Hobsbawm was born in June of 1917. His life experience was very much intertwined with many of the tumultuous events that comprise the final book in the series, Age of Extremes. Being a Jew living in Berlin at the time of Hitler’s rise to power left Hobsbawm little chance to shy away from the defining historical events of his time. It was this experience which led him into the Communist movement, the most visible and forceful opponent of the Nazi Party. As he is keen to recognize, history is often best written from the perspective of an outsider. Writing on a period through which one lived inevitably draws up sentiments and perspectives coloured by one’s contemporary experience of the event. Hobsbawm deals with this issue extensively in Age of Extremes, and warns that it cannot be taken in quite the same way as the other three titles in the series precisely for this reason. Some critics have also highlighted his lack of distance as a flaw of this final work. A compelling overture in The Age of Empire also tackles this question of a writer’s relationship with the history they are relaying in an insightful manner.
            Hobsbawm’s early commitment to communist ideas became fundamental in shaping his approach to history. Along with other such notable historians of his time like Christopher Hill and E. P. Thompson, Hobsbawm became perhaps the most revered of the Communist Party Historians Group, which was to become a significant force in shaping historiographical trends. As would be expected this school placed emphasis on the centrality of social and economic aspects, and were pioneering in the intensive study of the lower social classes throughout history. Whilst in less able hands the Marxist historical materialist analysis can feel overly mechanistic, and at worst dogmatic, in Hobsbawm’s work it appears a wonderful asset, allowing great thematic coherence. The theoretical framework never seems externally imposed, rather its strength emerges as almost self-evident through the narrative. I must add here that I too am inclined to a similar perspective and as such am perhaps lacking the rigorously critical perspective of a sceptic. Nonetheless the high regard in which Hobsbawm is held is near universal in the world of academia. Unsurprisingly it was left to the Daily Mail to wheel out a little-known historian seething with bile to pen a derisory obituary to Hobsbawm.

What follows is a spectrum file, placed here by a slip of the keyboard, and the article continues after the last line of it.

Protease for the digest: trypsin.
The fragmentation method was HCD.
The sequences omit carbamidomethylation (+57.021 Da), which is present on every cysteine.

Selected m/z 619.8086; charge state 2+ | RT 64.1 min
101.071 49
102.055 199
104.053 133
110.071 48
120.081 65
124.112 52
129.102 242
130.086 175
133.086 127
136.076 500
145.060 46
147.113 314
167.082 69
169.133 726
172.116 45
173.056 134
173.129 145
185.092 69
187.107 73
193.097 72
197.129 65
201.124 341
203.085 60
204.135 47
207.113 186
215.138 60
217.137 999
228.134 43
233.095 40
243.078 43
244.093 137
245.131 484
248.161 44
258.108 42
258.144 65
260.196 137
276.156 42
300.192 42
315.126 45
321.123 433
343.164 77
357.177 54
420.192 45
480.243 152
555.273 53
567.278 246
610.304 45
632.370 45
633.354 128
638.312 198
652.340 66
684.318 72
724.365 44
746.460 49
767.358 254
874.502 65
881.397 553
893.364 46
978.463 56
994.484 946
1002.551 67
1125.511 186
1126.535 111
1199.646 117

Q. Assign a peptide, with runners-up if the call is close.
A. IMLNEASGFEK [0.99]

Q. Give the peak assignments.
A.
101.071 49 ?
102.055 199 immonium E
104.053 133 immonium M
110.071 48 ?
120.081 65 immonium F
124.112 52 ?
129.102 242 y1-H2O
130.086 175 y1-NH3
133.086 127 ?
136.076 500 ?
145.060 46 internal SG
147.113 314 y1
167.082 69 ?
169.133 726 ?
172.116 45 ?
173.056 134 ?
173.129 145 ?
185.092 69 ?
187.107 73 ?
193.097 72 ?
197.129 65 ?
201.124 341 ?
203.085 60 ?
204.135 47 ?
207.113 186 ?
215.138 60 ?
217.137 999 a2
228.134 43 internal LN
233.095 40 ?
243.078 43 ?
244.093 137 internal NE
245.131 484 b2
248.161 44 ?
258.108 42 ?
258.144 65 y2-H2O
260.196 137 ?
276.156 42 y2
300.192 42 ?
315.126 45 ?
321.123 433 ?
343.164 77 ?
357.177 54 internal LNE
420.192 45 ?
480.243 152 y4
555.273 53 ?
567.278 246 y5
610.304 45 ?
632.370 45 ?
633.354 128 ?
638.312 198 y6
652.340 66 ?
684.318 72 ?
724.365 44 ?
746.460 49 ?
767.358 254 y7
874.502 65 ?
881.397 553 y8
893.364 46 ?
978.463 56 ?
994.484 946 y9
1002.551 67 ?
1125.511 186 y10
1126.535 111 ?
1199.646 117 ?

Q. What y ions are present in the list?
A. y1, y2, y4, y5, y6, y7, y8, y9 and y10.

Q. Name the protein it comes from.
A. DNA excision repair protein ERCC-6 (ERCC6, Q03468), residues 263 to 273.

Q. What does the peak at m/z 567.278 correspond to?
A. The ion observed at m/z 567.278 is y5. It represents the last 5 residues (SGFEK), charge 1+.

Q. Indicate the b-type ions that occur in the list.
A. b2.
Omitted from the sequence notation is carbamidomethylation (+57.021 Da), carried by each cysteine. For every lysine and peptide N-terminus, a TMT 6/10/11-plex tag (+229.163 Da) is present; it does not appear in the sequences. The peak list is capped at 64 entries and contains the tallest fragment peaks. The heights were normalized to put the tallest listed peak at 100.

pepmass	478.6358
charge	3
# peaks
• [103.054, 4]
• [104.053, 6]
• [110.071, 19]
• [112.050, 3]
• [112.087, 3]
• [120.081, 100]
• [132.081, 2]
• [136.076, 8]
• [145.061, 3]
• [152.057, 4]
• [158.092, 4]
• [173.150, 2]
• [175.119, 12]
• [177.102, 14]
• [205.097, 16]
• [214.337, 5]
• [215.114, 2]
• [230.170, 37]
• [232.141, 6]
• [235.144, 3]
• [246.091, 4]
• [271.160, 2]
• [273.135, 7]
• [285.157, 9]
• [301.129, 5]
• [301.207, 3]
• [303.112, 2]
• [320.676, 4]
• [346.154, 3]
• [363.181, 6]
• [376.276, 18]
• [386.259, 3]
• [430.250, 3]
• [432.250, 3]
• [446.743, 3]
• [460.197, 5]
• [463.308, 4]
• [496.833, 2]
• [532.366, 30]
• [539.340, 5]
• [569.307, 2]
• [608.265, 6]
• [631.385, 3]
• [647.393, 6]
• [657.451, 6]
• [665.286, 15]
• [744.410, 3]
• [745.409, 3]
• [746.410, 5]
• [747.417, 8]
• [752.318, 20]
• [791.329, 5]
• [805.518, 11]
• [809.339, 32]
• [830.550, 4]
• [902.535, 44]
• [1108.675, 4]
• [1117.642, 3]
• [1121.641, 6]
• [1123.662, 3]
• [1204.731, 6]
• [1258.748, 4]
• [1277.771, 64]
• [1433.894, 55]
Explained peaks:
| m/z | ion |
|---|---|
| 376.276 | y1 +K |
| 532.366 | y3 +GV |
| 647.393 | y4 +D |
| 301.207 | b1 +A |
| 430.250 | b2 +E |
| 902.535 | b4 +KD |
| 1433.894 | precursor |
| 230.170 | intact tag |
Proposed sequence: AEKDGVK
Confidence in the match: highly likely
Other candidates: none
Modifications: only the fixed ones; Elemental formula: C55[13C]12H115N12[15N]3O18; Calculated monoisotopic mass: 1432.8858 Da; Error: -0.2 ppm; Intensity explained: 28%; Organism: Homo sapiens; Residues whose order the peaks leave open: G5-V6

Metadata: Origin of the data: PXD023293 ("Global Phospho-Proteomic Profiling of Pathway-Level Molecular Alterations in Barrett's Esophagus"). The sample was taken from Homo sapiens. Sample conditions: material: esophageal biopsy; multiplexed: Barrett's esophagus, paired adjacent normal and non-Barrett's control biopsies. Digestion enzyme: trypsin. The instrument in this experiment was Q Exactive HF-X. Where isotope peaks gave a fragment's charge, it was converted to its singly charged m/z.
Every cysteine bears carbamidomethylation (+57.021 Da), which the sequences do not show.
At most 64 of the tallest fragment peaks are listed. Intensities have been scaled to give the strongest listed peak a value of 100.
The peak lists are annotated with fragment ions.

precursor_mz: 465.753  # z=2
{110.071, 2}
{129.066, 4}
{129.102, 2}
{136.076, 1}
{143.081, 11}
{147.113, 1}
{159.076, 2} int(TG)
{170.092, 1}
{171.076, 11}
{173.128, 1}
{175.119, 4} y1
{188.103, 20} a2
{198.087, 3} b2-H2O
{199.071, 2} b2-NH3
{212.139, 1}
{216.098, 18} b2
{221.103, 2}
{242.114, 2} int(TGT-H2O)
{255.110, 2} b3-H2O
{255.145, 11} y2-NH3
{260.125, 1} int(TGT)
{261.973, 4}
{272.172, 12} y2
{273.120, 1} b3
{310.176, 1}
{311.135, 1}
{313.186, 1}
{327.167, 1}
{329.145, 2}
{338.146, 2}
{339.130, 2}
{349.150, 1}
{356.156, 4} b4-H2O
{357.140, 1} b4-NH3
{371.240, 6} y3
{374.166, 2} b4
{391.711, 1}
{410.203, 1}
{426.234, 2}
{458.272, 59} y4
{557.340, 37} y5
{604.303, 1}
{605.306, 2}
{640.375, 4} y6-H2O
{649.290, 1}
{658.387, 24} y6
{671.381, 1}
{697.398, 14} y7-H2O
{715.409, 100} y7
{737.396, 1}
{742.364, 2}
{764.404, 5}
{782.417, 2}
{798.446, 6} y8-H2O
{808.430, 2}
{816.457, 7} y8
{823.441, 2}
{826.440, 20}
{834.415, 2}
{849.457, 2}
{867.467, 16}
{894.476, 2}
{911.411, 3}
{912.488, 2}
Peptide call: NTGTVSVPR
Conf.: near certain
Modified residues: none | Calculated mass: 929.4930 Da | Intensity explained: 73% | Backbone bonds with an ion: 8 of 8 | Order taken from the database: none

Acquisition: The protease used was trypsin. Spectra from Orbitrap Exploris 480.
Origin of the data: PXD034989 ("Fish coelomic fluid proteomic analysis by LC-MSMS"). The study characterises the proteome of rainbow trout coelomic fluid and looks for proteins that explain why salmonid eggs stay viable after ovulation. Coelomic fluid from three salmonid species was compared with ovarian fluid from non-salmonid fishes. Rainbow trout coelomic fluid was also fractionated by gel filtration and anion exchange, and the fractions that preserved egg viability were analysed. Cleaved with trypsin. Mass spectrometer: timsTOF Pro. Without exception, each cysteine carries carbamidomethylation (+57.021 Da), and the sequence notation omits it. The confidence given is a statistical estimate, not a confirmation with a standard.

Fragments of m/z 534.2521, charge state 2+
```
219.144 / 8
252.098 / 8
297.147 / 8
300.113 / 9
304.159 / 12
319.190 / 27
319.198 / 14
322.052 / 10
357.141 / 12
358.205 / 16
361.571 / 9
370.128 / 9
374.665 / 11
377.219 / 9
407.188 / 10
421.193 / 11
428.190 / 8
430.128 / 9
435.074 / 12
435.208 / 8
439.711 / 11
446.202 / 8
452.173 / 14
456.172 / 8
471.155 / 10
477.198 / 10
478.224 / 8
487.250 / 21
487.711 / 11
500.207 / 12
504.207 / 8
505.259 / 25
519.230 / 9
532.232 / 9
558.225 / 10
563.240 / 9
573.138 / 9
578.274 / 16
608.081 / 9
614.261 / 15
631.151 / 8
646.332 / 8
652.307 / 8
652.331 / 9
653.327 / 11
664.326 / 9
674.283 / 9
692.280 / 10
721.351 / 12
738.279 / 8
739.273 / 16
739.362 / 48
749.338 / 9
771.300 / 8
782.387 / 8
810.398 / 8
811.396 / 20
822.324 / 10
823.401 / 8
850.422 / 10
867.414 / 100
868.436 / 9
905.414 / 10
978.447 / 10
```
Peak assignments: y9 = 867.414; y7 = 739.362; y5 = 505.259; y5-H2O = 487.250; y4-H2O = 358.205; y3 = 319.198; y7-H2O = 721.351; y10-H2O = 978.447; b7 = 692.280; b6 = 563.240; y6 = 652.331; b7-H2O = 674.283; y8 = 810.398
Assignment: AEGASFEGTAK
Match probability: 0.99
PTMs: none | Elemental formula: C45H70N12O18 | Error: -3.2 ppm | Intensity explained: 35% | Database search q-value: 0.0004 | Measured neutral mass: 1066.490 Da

The Age of… series can be considered as two parts. The “long nineteenth century” detailed in the first three works, The Age of Revolution, 1789 – 1848, The Age of Capital, 1848-1875, and The Age of Empire, 1875-1914, and the “short twentieth century” dealt with in Age of Extremes, 1914-1991. The first three books appear to have received near universal acclaim, Extremes however has proved a more controversial work.
Revolution was first published in 1962 and is centred on Hobsbawm’s concept of the “dual revolution”, its political manifestation in France and economic counterpart in the British industrial revolution. Consequently the work takes a highly Eurocentric approach. However it is hard to find great fault with this as Hobsbawm is seeking to trace the events most fundamental in shaping the modern world and, like it or not, during the nineteenth century at least, these were to predominantly be found in Europe. To quote from the introduction, “Indeed [the dual revolution’s] most striking consequence for world history was to establish a domination of the globe by a few western regimes” (p. 3). As the title suggests this was a period of great instability beyond the dual revolution. Hobsbawm highlights and elucidates three further “waves of revolution in the western world” between 1815 and 1848 bleeding out into South America, although as yet unknown in Africa and Asia (Chapter 6). The impacts of the radical transformations inculcated by the dual revolution are tracked across all layers of society, with particular attention given to the newly emerging dichotomy between rural and urban life. Ample consideration is also given to major trends in science and culture in conjunction with and reflecting the development of economic, political and social change.